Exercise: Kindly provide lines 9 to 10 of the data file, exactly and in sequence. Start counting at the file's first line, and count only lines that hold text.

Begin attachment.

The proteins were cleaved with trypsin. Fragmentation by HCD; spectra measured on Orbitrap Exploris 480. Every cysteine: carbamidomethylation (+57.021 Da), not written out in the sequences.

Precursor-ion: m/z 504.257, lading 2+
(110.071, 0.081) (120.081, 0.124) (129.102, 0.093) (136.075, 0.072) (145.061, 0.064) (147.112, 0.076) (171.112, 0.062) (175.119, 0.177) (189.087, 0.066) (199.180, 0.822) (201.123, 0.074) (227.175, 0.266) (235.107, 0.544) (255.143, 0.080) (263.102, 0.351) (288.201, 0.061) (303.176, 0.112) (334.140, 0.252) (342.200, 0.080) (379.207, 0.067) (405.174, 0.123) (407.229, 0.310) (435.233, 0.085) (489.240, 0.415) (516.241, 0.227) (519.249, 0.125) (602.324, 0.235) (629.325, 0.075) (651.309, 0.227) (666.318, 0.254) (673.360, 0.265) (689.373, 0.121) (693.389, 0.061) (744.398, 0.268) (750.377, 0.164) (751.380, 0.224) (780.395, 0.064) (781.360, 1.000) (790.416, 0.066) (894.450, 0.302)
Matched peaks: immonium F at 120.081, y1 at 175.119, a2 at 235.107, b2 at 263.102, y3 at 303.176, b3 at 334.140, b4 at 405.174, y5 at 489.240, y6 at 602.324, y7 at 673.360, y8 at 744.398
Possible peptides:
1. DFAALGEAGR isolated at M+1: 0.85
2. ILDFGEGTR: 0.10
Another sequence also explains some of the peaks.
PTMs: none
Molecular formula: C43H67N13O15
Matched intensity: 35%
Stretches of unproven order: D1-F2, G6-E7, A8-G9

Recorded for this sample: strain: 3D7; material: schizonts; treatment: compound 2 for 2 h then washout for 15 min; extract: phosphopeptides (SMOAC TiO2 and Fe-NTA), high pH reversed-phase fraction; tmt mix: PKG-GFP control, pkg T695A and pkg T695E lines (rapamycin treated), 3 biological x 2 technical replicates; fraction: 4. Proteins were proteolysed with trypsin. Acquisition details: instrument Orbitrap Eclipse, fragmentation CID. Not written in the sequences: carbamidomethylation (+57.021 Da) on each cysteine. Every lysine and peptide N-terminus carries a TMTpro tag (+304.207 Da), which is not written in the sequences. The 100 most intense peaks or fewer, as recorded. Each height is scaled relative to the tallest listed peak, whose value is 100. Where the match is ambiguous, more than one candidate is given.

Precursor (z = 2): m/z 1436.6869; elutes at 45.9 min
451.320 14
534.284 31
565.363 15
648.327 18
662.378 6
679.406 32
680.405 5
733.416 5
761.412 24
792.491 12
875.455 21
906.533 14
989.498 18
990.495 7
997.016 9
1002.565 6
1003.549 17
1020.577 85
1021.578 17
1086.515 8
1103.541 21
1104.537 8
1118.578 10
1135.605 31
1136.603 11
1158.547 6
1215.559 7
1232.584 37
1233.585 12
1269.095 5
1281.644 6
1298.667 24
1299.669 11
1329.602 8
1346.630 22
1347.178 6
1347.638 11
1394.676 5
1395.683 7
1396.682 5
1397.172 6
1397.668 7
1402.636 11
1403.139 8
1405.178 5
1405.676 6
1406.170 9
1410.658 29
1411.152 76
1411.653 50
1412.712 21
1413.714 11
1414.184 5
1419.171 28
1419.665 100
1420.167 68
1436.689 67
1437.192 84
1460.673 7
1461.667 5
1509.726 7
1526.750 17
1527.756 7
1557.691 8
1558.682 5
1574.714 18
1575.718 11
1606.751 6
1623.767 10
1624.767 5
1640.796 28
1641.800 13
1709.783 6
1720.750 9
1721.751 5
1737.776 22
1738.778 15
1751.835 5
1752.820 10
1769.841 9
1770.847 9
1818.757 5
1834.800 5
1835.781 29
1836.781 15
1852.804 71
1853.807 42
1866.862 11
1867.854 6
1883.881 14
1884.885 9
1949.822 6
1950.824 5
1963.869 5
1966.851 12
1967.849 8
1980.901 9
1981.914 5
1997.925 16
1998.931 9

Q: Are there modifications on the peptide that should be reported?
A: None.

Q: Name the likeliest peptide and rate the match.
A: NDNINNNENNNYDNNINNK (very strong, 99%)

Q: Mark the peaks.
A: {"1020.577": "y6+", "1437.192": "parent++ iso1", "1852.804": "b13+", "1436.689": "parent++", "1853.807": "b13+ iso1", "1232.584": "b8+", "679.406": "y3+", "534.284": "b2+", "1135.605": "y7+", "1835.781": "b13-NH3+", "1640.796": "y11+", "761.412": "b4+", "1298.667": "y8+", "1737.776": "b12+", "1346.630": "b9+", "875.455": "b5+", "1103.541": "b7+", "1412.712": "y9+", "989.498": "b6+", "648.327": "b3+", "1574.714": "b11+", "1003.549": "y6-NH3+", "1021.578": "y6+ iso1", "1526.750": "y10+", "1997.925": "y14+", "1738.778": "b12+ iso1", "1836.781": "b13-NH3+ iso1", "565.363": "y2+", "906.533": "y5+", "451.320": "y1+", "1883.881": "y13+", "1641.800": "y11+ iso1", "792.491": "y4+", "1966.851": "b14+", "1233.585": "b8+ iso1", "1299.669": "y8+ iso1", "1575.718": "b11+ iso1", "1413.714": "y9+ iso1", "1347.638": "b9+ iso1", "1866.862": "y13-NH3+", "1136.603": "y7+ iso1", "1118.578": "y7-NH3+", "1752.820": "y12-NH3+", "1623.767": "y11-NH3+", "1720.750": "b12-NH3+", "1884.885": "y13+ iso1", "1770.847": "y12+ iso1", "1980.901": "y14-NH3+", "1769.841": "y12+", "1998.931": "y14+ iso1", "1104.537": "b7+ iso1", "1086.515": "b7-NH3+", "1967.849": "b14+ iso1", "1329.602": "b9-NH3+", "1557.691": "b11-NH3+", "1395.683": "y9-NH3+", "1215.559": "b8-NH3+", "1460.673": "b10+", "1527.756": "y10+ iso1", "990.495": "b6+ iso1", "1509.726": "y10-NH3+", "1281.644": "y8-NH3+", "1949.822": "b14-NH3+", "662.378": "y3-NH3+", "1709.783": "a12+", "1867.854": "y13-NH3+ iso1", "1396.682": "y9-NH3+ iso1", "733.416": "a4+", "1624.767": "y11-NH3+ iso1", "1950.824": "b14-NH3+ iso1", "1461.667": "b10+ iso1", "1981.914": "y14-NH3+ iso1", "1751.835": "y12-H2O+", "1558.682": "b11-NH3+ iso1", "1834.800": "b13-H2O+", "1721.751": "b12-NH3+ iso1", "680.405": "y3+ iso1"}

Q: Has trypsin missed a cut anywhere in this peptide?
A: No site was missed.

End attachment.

PTMs: none
Molecular formula: C43H67N13O15